I strongly be­lieve that a reg­u­la­tory body like the French ARPP or UK’S ASA would con­sid­er­ably take Le­banon’s ad busi­ness to an­other level

Are you do­ing any­thing to broaden your ca­pa­bil­i­ties be­yond the core cre­ative or/and me­dia buy­ing ser­vices?

We are work­ing as a Com­mu­ni­ca­tions Group, which ex­pands our ca­pa­bil­i­ties by adding new ser­vices such as PR and events man­age­ment, be­sides ac­ti­va­tions, BTL, and other mar­com ser­vices. Go­ing back to the core, we are adapt­ing our con­tent to be more on­line-friendly, while up­dat­ing our me­dia buy­ing poli­cies and strate­gies through our so­cial me­dia man­age­ment unit, which re­cruited more dig­i­tal ex­perts.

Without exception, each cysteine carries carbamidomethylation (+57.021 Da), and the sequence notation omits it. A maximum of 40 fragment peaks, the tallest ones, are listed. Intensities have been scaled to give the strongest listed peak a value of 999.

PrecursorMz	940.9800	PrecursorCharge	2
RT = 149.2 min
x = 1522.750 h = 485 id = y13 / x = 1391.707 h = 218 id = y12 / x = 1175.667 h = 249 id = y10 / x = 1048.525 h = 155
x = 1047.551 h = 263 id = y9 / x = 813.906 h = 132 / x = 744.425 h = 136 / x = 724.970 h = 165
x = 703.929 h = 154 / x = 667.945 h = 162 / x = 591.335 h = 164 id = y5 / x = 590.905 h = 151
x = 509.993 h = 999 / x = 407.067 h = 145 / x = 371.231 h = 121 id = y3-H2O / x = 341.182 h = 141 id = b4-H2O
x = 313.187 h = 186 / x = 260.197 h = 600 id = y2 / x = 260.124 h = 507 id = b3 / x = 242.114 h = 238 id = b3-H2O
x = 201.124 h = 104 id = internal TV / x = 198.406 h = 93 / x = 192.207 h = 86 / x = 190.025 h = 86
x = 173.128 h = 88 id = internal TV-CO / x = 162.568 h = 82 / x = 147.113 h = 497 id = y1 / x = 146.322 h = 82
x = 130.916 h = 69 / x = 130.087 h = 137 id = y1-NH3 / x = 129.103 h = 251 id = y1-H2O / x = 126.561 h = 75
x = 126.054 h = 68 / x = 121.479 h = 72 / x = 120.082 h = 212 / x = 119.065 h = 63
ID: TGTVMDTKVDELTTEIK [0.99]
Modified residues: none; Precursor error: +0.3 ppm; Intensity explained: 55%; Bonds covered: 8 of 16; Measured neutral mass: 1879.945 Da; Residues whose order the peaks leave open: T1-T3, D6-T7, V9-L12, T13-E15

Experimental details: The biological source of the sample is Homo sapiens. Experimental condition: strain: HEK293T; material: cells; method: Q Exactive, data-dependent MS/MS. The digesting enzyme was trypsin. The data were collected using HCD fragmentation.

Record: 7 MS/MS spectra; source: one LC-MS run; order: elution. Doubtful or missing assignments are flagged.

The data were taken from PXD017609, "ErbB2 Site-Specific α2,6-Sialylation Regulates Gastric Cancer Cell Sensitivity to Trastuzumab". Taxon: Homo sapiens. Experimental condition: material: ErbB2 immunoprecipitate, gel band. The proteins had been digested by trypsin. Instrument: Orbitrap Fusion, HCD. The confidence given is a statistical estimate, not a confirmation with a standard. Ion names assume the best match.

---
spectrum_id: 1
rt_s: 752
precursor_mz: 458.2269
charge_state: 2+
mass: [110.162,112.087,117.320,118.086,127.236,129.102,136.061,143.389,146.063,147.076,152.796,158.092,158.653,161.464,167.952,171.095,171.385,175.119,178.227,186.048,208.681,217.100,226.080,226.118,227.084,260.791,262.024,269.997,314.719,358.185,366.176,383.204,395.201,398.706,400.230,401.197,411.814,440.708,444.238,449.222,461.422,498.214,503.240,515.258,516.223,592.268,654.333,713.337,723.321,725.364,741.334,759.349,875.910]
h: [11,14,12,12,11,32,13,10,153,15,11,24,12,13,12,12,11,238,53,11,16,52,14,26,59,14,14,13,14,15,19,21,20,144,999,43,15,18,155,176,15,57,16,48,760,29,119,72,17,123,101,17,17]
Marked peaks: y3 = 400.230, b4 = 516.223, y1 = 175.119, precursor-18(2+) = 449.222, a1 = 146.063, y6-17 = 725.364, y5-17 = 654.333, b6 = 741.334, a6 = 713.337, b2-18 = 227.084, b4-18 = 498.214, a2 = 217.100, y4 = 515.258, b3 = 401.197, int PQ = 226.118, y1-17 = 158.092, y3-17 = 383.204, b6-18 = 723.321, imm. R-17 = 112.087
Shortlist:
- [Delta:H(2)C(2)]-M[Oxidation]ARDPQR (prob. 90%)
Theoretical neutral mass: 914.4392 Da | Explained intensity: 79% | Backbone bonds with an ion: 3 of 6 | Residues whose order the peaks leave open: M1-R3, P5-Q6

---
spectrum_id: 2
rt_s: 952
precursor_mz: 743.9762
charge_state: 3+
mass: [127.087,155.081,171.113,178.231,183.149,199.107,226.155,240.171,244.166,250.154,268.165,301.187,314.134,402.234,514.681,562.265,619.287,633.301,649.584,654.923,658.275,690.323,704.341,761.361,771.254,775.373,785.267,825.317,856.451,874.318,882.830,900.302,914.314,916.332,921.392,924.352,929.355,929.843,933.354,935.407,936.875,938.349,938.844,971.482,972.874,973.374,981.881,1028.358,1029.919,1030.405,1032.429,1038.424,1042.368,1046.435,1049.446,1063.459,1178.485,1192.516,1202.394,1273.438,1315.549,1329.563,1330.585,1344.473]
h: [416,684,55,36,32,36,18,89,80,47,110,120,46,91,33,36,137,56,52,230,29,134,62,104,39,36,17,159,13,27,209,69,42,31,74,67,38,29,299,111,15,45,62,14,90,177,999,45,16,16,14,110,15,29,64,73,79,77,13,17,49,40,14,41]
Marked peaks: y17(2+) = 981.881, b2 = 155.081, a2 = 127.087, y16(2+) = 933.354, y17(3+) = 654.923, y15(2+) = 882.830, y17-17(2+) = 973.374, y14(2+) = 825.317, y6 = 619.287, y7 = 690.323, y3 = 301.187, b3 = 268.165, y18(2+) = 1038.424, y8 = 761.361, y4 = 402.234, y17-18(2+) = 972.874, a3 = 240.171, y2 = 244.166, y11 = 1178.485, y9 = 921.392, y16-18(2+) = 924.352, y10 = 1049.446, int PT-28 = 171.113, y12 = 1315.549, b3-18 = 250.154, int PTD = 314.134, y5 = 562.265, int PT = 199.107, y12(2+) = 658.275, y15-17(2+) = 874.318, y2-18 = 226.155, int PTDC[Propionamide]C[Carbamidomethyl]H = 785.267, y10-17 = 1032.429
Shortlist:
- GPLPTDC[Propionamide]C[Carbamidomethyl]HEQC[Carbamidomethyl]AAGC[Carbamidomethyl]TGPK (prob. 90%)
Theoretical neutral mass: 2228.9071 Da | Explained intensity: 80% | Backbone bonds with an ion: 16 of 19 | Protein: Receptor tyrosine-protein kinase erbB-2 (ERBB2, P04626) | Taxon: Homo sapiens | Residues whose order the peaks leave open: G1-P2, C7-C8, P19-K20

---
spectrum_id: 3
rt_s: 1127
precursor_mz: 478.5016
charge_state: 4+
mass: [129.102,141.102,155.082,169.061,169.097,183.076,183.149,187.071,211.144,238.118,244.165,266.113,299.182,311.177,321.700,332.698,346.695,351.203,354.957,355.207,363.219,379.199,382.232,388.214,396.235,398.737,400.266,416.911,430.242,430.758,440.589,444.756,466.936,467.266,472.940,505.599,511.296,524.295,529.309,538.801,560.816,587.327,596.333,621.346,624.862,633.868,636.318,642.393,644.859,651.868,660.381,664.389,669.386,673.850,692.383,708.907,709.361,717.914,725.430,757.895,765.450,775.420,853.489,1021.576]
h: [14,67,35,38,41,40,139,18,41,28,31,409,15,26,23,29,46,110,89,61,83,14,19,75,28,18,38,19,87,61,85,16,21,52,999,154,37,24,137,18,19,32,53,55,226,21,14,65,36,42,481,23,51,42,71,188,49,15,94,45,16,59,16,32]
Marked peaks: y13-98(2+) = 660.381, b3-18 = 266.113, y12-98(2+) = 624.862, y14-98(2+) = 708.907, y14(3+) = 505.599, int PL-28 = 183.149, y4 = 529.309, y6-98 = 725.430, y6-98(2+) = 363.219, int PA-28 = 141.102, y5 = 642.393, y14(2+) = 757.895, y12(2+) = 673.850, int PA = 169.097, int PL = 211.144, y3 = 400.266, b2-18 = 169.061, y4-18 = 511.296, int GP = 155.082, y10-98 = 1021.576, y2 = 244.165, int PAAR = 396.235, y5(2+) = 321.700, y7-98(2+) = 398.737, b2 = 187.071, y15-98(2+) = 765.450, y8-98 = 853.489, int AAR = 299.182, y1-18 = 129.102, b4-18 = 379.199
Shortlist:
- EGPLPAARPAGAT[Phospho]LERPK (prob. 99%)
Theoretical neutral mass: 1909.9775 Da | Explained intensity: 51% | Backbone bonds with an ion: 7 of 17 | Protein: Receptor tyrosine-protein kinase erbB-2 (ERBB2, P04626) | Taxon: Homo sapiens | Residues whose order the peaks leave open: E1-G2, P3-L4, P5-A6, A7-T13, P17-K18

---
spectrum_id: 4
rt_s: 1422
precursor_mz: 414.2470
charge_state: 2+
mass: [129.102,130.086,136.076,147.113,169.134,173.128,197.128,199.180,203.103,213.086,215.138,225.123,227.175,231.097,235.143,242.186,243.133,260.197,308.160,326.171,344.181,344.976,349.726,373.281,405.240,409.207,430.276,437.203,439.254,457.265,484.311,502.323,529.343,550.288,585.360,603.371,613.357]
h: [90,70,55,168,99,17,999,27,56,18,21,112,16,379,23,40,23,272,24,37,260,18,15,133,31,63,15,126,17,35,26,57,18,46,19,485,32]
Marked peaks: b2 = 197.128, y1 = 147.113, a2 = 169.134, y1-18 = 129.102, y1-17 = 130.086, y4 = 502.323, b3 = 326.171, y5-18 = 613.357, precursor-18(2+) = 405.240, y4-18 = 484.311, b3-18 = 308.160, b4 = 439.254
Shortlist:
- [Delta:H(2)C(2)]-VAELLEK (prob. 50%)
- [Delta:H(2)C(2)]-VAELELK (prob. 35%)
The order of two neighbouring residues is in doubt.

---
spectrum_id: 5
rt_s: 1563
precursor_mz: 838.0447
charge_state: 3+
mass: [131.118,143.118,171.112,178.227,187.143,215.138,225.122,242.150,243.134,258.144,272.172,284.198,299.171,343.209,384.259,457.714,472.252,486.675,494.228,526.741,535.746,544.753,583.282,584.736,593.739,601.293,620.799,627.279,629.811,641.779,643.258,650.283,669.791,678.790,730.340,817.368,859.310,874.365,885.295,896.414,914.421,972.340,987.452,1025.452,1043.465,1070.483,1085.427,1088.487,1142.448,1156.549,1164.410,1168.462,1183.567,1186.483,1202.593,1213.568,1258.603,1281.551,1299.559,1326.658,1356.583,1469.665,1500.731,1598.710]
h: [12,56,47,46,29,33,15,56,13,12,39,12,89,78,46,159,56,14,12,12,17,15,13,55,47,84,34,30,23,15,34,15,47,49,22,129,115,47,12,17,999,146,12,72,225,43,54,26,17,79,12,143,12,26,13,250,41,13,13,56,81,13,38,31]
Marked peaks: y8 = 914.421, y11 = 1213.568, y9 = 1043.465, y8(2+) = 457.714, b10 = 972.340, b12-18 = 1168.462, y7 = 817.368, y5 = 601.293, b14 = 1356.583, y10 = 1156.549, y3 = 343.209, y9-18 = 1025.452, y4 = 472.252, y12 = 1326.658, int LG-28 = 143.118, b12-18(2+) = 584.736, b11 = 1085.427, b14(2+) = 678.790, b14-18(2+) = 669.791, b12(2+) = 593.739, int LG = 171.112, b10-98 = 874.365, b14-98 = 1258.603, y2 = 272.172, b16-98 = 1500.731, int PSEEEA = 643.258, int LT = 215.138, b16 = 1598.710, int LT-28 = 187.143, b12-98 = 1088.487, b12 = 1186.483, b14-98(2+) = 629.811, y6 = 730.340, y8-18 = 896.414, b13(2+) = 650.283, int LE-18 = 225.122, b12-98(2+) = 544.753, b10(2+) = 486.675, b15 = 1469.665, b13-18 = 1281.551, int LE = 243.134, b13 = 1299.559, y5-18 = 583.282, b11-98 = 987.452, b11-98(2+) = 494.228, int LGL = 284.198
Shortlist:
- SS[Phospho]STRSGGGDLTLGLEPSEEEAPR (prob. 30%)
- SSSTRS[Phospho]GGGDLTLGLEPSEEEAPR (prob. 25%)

What are the pri­or­i­ties or main key ar­eas of fo­cus your agency has set for it­self ?

Our pri­or­ity as of now, is to con­sol­i­date our po­si­tion as a lead­ing Le­banese in­de­pen­dent ad agency, fo­cus­ing on cre­ativ­ity as a pow­er­house, and putting it at the very heart of every­thing we do. We are also keen on di­ver­si­fy­ing our skills and cov­er­ing other fields of ex­per­tise, while cop­ing with the new dig­i­tal changes im­pact­ing the in­dus­try as a whole.

There is a new wave of mar­keters who have a very dif­fer­ent take on ad­ver­tis­ing than tra­di­tional mar­keters and pre­fer do­ing things in-house. Other mar­keters pre­fer us­ing smaller agen­cies and ven­dors on a short-term or/and project-by-project ba­sis. In par­al­lel, more and more small en­ti­ties and star­tups are crop­ping up. How this is af­fect­ing the busi­ness?